Bill: I do. Easton is like the equivalent of Brooklyn in New York. It’s a cool, tiny little town with a really good art culture and an outdoors culture and really good restaurants and drinks culture. There’s two or three galleries that I go to frequently.
Brick + Mortar is, I think, a really, really good one, and that’s where I met Joseph. There’s also an arts trail here, called the Karl Stimer arts trail, which is about a two mile trail that has sculptures and other works. It’s just a really cool, artistic community here. I’m part of the Easton Murals Project.
Mio: Interesting! I didn’t know Easton was such an artistic town! What is the Easton Murals Project?
Bill: The Easton Murals Project was started by a local artists and gallery owner. We first find walls where we think there should be murals – there’s a stenciled logo that we’ll put on the wall saying there should be a mural here. Then, we try to match artists with walls. It’s really just to bring art into public spaces in a way that surprises people and then after, it’s there just to sort of delight them. It’s sort of like an old friend, like, I’m just going to drop by and see that mural.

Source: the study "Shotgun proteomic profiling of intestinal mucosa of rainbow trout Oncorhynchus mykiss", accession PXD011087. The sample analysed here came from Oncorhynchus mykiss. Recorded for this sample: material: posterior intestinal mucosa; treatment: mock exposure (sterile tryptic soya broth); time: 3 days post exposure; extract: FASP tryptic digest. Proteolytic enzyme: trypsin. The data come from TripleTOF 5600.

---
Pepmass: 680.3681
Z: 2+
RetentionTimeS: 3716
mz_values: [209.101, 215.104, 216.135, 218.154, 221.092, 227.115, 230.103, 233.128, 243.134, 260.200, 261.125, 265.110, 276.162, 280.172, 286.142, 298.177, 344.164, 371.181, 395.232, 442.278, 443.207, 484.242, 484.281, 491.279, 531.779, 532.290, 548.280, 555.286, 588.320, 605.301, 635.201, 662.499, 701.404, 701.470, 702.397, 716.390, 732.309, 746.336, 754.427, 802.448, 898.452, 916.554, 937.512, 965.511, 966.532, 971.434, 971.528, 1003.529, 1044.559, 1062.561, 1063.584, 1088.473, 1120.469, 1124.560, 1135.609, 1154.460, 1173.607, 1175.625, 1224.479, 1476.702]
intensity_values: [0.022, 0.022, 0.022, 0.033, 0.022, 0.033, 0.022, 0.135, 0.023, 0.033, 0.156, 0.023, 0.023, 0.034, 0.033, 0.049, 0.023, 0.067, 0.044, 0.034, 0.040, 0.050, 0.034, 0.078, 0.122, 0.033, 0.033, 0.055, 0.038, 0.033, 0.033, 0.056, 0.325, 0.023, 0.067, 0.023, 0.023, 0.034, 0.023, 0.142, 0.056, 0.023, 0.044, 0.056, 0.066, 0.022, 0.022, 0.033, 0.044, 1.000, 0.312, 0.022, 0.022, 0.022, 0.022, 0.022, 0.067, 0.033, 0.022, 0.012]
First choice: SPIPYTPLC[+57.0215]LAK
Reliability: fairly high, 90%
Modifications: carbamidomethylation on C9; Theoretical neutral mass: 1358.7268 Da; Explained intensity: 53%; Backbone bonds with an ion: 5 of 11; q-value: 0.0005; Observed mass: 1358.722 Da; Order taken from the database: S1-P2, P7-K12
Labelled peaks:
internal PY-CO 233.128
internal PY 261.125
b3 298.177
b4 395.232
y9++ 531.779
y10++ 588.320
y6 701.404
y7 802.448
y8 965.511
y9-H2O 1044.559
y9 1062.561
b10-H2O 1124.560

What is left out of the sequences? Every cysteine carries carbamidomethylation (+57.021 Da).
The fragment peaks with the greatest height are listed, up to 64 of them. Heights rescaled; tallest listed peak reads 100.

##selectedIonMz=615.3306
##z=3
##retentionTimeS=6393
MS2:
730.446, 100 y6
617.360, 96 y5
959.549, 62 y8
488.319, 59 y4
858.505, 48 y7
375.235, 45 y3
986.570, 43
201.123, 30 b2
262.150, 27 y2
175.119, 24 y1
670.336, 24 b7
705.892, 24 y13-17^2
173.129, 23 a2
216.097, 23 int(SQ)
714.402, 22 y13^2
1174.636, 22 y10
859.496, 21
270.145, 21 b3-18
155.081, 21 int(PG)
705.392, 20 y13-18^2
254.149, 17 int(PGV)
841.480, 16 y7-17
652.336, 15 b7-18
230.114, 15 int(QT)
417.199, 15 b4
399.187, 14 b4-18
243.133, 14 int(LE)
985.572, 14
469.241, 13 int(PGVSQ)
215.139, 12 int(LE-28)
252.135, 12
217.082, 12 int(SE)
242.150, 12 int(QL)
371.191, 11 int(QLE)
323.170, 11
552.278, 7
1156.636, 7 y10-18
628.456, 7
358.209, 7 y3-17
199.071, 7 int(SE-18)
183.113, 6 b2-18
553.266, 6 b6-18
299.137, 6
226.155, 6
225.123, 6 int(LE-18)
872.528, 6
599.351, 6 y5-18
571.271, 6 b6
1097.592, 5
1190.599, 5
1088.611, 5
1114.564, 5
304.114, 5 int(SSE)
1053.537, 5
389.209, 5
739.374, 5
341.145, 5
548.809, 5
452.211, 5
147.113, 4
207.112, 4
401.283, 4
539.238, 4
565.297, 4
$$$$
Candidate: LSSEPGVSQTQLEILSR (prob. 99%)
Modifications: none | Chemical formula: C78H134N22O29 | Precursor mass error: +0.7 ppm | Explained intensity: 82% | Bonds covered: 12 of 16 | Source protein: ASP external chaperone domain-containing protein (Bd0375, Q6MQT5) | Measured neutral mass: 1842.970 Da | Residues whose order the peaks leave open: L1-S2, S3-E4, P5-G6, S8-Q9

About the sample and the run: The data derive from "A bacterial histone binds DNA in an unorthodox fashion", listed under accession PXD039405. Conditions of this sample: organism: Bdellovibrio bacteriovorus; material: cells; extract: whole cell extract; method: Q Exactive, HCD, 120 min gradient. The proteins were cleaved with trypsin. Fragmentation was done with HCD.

Easton Murals Project
Mio: Was collecting art something you consciously started doing a while back, or did you start recently?
Bill: I’m a writer and editor and have been really interested in art from a young age. But, I grew up in Indiana, and it was just not cool to be artistic where I grew up, when I grew up. I was always aware of it, but was uneducated in art. Which is ok, right, because I just liked what I liked.
I moved out of Indiana, moved to Cincinnati, and then here to work in New York where you have so much exposure to art. In addition to that I am a cyclist, so there are people who ride bikes in all walks of life, including artists and curators.